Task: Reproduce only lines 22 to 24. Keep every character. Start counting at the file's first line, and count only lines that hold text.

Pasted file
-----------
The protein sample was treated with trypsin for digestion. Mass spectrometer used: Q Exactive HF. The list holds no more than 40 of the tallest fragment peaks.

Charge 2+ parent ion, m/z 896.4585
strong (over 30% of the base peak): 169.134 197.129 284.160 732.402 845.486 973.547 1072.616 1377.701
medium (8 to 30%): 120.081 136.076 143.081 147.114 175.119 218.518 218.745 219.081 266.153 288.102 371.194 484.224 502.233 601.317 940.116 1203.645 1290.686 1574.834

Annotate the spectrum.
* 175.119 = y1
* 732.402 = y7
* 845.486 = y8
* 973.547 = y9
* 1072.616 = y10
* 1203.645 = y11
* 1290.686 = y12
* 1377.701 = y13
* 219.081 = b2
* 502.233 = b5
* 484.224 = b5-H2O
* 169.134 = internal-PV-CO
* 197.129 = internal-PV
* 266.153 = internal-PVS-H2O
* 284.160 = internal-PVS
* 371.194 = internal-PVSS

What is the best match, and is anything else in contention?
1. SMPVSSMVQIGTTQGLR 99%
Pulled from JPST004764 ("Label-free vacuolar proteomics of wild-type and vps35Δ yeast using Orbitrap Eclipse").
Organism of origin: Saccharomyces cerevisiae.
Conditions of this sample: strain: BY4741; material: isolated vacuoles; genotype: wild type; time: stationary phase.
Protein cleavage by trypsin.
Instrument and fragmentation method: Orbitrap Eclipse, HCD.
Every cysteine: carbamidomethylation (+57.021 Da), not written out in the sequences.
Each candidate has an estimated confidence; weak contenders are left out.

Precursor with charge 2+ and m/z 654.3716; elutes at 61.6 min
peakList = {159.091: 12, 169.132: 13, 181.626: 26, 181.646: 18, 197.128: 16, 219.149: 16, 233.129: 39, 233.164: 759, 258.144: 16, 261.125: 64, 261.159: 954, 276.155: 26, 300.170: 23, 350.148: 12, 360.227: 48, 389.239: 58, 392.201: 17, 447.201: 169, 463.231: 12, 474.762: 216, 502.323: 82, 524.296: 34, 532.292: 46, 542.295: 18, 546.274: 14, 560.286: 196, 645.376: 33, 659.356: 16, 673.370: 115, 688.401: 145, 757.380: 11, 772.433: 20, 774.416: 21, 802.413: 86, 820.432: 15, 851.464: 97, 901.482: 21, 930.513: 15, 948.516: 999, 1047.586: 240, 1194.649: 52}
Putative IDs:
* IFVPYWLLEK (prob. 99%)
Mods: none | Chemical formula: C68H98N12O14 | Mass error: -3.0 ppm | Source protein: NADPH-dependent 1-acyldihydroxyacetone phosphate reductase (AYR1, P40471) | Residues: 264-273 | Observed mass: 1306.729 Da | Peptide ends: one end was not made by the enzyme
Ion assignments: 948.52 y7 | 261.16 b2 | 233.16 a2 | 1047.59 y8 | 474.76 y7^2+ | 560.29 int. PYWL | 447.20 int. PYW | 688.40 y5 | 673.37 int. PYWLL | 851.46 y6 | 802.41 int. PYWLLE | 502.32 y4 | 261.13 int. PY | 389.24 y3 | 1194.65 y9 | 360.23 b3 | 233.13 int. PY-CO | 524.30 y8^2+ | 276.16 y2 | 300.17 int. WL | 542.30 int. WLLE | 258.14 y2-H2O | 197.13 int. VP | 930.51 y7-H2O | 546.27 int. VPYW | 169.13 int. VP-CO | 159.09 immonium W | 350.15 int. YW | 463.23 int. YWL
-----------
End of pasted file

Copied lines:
What is the best match, and is anything else in contention?
1. SMPVSSMVQIGTTQGLR 99%
Pulled from JPST004764 ("Label-free vacuolar proteomics of wild-type and vps35Δ yeast using Orbitrap Eclipse").